Tell that to Byron Bell, right tackle of the Carolina Panthers who was abused to the tune of five sacks at the hands of a Mr. Mario Williams in 2013. Before I keep rambling, the point I’m trying to make is that an offensive line—while being a unit that starts five—needs to work as one in order to be effective. You can have two All-Pro bookend tackles, but if the interior is weak (see: Brown, Colin, Legursky, Doug, Pears, Erik, etc.) things can fall apart.
Now on to Glenn.
Cordy Glenn doesn’t have the natural athleticism of a Jason Peters or a Tyron Smith, but he’s got quick feet and a strong base that allow him to match up well with just about any edge rusher you put him up against. He’s a tough player that will consistently use his size and length to his advantage, creating distance between himself and the defender and sinking his hips to prevent any backwards movement.
He’s got enough lateral quickness to mirror his defender as well, as shown in the following rep against Greg Hardy, one of the premier edge defenders in the league.
Glenn shows good awareness in pressure situations, knowing his surroundings and is mindful of potential blitzers. In the following rep, Glenn maintains his block down the line with his man, but as a blitzer comes around him, he’s able to release off the block and deliver a punch that allows his quarterback to get the ball out.
As you can see, Glenn wins by using his size, intelligence and power. He’ll struggle when he doesn’t have the opportunity to use his power or size, particularly when defending smaller speed rushers. He’ll get beat by inside moves at times, because once he gets out wide in his pass set, he doesn’t have the agility to recover when a defender is crossing his face.
These struggles hold true when defenders align outside the traditional “seven technique” base defensive end position. Miami Dolphins defensive end Olivier Vernon realized this last year and terrorized Glenn in the second half of the Thursday Night Football game, lining up at the “nine technique,” outside the tight end’s shoulder. This “Wide 9” as Jim Schwartz calls it, forces the tackle to play in space-on an island. As you see in the next clip, Glenn keeps pace with Vernon in his pass set but his pad level gets too high and he can’t maintain his balance. Vernon delivers a quick move and beats him for a sack.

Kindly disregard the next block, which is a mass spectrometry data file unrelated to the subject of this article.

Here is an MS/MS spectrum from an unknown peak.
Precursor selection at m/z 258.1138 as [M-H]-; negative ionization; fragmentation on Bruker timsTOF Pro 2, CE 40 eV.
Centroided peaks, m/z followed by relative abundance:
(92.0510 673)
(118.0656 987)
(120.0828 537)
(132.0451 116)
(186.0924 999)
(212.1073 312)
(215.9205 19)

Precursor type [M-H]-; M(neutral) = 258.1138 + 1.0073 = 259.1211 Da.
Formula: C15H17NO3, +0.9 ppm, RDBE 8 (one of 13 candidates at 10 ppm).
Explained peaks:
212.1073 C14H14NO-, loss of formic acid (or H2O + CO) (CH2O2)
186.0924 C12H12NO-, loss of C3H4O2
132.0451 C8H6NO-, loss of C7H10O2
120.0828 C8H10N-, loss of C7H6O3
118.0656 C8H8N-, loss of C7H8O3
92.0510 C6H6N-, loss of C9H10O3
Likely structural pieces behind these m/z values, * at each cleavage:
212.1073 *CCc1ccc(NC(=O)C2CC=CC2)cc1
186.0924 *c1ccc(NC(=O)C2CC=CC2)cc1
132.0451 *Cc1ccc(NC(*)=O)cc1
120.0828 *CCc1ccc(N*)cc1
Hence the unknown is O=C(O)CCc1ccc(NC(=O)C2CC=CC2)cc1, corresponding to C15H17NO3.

Cordy Glenn is a powerful tackle that can bulldoze defensive linemen in the run game. He’s got incredible strength and once he gets moving downhill, he’s a tough man to immobilize. In the following rep against the Dolphins, Glenn fires off the snap and blocks down before assisting Kraig Urbik in knocking three defenders to the ground.
Greg Roman’s offense will run a lot of whams, counters and traps, which will ask Glenn to block down on a defender and clear out running lanes. In the following clip, it’s clear that Glenn is up to that task.
Much like his pass protection, Glenn wins with his length, power and technique. Here, the Bills are running a misdirection to the right side of the formation. Glenn engages with Greg Hardy upon the snap and immediately gets his hands inside Hardy’s chest. This gives Glenn leverage and from there he’s in control, walking Hardy completely out of the play.
Cordy Glenn is a quality offensive tackle that isn’t a liability in pass protection and can be dominant at times in the run game. While there’s been rumors floating that the Bills’ new coaching staff may see Glenn as a swing tackle or reserve behind Seantrel Henderson at left tackle, I find that hard to imagine. Glenn may not be a top-five tackle in the NFL, but he’s reliable and performs at an above-average level each week.
If Henderson does manage to take Glenn’s spot on the left side of the line, I truly believe it will have more to do with Glenn’s free agent status, than an indictment of his play.